You’re walking down the path. The building is standing tall and proud in front of you. You have this covered. Even the bird is cheering you on. Wait! The bird is cheering you on?!? The final SAT weekend. Your final try before the college admission deadline and that one crucial letter. You have everything else under control. Your grades are beyond good; you have a great essay; community service is considerable; you even have a ton of great extracurricular activities that are bound to get you noticed. The only thing missing: those 200 points of your SAT score.
You have been through hell and back to get that score. You have done SAT prep classes during the summer and spring break. You have done and re-done the SAT preparatory book. You filled the margins with notes and tricks. You even know sections of it by heart. One night surfing the web, you fell on a blog article that tells how Adderall can help boost your SAT score by 350 points. That would be more than sufficient. It gets you thinking. After research on the subject, you find significant evidence to determine that it is indeed a reliable method. You’ve done everything else. It is your last resort. There’s no other way to go.
You contact the local pusher. You’re not used to this; you’ve never actually been in the business or contacted this kind of person. It’s really unfamiliar to you as it is usually reserved for the cool kids. He’s a shady guy, but you’ve been told multiple times that he has the good product. You text him and with a series of ungraceful messages manage to ask him for the meds. He doesn’t have any. He is fresh out due to the demand at SAT weekend.
You hear your life is shattered. Game over. That last resort is unavailable. You had set your mind to using this last measure in order to get the education of your dream. It isn’t going to happen now. All your life projects are in the gutter. The perfect life you had pictured yourself and all the experiences you were going to live at this college, they’re all in the trash.
You hear your phone ding. Can it be? It is! He has found some. As you follow his instructions to procure the meds, you see all the dead thoughts come back to life. You’ve worked hard to earn a place at this college. This drug is going to be your savior. That is it. The total and utter depression that had come over you moments before evaporates. It is washed away and filled with this fresh idea of victory. You are so close.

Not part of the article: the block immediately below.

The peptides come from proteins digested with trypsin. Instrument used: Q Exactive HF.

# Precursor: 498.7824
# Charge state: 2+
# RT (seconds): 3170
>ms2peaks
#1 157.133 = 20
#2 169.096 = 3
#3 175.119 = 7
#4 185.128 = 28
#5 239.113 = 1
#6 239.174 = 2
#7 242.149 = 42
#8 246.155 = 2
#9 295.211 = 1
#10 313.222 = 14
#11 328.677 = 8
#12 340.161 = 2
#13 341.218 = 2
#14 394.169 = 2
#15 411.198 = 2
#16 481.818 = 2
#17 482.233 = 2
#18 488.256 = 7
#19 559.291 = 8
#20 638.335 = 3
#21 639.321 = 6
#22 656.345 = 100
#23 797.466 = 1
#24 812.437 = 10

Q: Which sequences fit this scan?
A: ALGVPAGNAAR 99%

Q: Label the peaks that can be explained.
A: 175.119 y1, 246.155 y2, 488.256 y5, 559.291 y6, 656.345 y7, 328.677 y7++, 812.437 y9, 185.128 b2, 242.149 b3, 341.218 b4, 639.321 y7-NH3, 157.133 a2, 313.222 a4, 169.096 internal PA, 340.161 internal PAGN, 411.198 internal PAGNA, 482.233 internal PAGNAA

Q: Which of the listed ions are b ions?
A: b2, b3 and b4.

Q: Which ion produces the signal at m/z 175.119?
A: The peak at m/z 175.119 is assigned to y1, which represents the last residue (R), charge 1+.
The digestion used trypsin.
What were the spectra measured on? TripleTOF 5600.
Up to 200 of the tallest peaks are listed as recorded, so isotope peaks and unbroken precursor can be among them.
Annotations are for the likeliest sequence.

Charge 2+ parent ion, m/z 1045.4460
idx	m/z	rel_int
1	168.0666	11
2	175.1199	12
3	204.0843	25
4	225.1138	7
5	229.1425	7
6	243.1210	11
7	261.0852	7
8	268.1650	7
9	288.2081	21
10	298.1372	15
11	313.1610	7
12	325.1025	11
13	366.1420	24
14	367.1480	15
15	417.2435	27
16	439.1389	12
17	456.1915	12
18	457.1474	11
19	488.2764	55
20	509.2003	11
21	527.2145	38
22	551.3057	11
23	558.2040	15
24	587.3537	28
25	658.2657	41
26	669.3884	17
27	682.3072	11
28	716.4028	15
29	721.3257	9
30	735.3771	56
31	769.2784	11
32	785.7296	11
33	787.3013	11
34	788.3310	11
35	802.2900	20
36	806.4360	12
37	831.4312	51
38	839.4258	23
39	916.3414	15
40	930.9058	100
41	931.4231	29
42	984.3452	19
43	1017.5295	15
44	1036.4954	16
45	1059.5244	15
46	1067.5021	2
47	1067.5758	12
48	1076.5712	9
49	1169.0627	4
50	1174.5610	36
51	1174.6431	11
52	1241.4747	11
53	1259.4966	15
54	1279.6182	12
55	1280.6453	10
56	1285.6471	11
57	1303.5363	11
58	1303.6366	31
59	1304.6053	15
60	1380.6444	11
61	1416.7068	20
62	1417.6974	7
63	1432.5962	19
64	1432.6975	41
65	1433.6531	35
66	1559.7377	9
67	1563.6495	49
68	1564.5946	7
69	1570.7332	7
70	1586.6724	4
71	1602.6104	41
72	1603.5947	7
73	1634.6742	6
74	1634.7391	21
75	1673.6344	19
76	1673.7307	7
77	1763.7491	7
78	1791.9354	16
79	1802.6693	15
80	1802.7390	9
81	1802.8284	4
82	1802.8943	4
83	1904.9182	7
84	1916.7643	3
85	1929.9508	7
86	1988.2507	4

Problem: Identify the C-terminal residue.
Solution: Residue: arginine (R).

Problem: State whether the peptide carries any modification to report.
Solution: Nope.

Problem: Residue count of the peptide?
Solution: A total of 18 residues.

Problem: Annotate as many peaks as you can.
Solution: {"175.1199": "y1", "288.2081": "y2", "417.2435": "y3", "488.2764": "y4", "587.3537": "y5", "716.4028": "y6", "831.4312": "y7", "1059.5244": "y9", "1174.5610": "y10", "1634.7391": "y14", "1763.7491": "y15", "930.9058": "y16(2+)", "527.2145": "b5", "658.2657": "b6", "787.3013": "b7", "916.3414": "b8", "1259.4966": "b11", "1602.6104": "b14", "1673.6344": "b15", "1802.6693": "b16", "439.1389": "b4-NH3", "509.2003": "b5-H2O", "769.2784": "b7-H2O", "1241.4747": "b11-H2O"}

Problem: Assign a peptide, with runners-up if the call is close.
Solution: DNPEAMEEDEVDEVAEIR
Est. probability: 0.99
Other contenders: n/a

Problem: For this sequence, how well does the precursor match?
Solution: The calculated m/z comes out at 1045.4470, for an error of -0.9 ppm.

You wake up the next morning revitalized, still on this hype that now life was smiling back. You have gone through all the hell of public high school and this is it, your salvation. Eating your cereal, you feel the pills in your front right pocket. The two keys to happiness are concealed within your jeans. Your fate is sealed. It is irrevocable.
You’re in the parking lot. Twenty minutes to test time; it is now or never. You pop the pills. You feel them go down your throat. At this time, you feel invincible. It is time for you to shine. Walking to the building, the bird cheers you on. It’s probably just the nerves, you tell yourself. It’s nothing, you’ve worked hard to earn this. You walk in and are greeted by the hideous admission lady. This woman is a special kind of ugly. She has warts on her nose, wrinkles all over her thin fingers, her bloodshot eyes compliment the light greenish tone of her skin, and her voice has a horrible screech to it. You could swear she is a troll. Concentrate! The lady isn’t a troll and you are about to take the test of a lifetime. You hand her your ticket and go take a seat.
Your neighbor is looking at you, perplexed. Sweat starts to form on the side of your face. You feel that you’re falling and dart up to grab the table. You create a terrible ruckus. Everyone is staring at you. You nod that you are fine and regain your seat. Before the test even starts, you have finished your 1500 ml water bottle and eaten all four of your granola bars. You’re now sweating with vigor. The droplets form on your forehead and you feel them run down your entire face to you chin and soak your test booklet. Soon after, you hear gunshots fire. Most people get up and walk around. You jump to cover under your table telling your neighbor to take cover from the gunshots. He laughs, not believing that you are actually serious. The officer comes and tells you to regain your seat to finish the exam. He assures you that there was no shooter or any gunshots for that matter.
The next two hours are a huge mix of colors, emotions, sights, fantastic events, screams and creatures. You wake up in your car. The way you got there, the reason you are there and the time are a total mystery to you. A lighted sign reads: “SAT today”. Your head feels like it’s going to explode. You take your cellphone out. You have a message from the pusher. A single phrase that will haunt you all your life: “About those pills…”
Nick Legare '15